Note: Attach a diagram of the intended path of the load.

Rigging
Sling(s) Number: Length: Shackle(s) Number: Type: Diameter: Capacity (lbs): Size: Capacity (lbs):

Note: Attach a rigging plan or diagram that identifies intended lift points, sling angles, and sling connections.

Crane Critical Lifts 2008 The Hartford Loss Control Department

Site Conditions
Ground Conditions: Outrigger Position: Degree of Level () Mat Size (under outrigger floats): Level Confirmation:

Maximum Allowable Windspeed in mph (per crane manufacturer): Site Windspeed Range (mph): Method of Windspeed Confirmation: Site Weather Conditions: Proximity to Other Workers (not involved in the critical lift): Proximity to Power Lines: Obstacles or Obstructions to Lift or Swing: Proximity to Other Hazards (describe):

Communication/Signaling (check all that apply)


Standard Signaling Voice Radio Telephone Other (describe): _______________________________________________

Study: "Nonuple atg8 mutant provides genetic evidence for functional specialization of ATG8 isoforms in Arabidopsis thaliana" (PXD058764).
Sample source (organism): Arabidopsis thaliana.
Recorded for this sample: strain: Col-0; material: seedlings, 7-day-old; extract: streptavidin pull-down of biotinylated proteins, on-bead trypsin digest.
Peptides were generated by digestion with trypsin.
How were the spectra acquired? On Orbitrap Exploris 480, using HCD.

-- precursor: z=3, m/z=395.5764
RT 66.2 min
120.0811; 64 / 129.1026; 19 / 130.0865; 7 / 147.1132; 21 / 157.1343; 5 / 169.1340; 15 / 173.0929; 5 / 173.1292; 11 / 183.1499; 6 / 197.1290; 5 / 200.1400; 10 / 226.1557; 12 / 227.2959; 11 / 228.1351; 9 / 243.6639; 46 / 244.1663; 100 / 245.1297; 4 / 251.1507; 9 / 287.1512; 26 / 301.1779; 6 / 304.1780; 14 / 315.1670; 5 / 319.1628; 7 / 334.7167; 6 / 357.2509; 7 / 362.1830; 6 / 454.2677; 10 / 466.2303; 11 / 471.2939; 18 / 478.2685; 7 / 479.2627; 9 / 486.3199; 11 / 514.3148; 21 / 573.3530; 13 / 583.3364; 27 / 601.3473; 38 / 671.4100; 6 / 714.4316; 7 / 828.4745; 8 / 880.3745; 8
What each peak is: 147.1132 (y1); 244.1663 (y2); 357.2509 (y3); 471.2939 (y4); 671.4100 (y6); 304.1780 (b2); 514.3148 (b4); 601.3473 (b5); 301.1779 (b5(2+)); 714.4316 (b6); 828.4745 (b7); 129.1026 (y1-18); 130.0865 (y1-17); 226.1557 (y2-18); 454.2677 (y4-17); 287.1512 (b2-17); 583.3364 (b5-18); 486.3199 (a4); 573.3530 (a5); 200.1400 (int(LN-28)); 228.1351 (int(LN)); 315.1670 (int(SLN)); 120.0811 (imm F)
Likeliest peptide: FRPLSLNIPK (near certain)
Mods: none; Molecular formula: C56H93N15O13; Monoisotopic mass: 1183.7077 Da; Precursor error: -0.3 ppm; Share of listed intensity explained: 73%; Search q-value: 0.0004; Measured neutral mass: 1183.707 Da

Hoisting Personnel
Describe the rational for selecting a personnel platform and explain why conventional methods were not used*:

* 1926.550(g)(2): General requirements. The use of a crane or derrick to hoist employees on a personnel platform is prohibited, except when the erection, use, and dismantling of conventional means of reaching the worksite, such as a personnel hoist, ladder, stairway, aerial lift, elevating work platform or scaffold, would be more hazardous or is not possible because of structural design or worksite conditions. Personnel Platform Type: Maximum Intended Load: Weight: Workers in Platform (#):

Crane Critical Lifts 2008 The Hartford Loss Control Department

Load Weight: Confirmation of Platform Design:

Lift Rated Capacity (%)**:

** 1926.550(g)(3)(i)(E): The total weight of the loaded personnel platform and related rigging shall not exceed 50% of the rated capacity for the radius and configuration of the crane or derrick. Proof Testing to 125% of the Platforms Rated Capacity Date: Competent Person: Trial Lift Date: Competent Person: Fall Protection PFAS Type: Anchorage: Time: Time:

Primary Method of Communication Used: Pre-Lift Meting Date: Personnel: Time:

Inspections
Crane Daily Inspection Date: Annual Inspection Date: Rigging Personnel Platforms Date: Date: Competent Person: Competent Person: Competent Person: Competent Person:

Approvals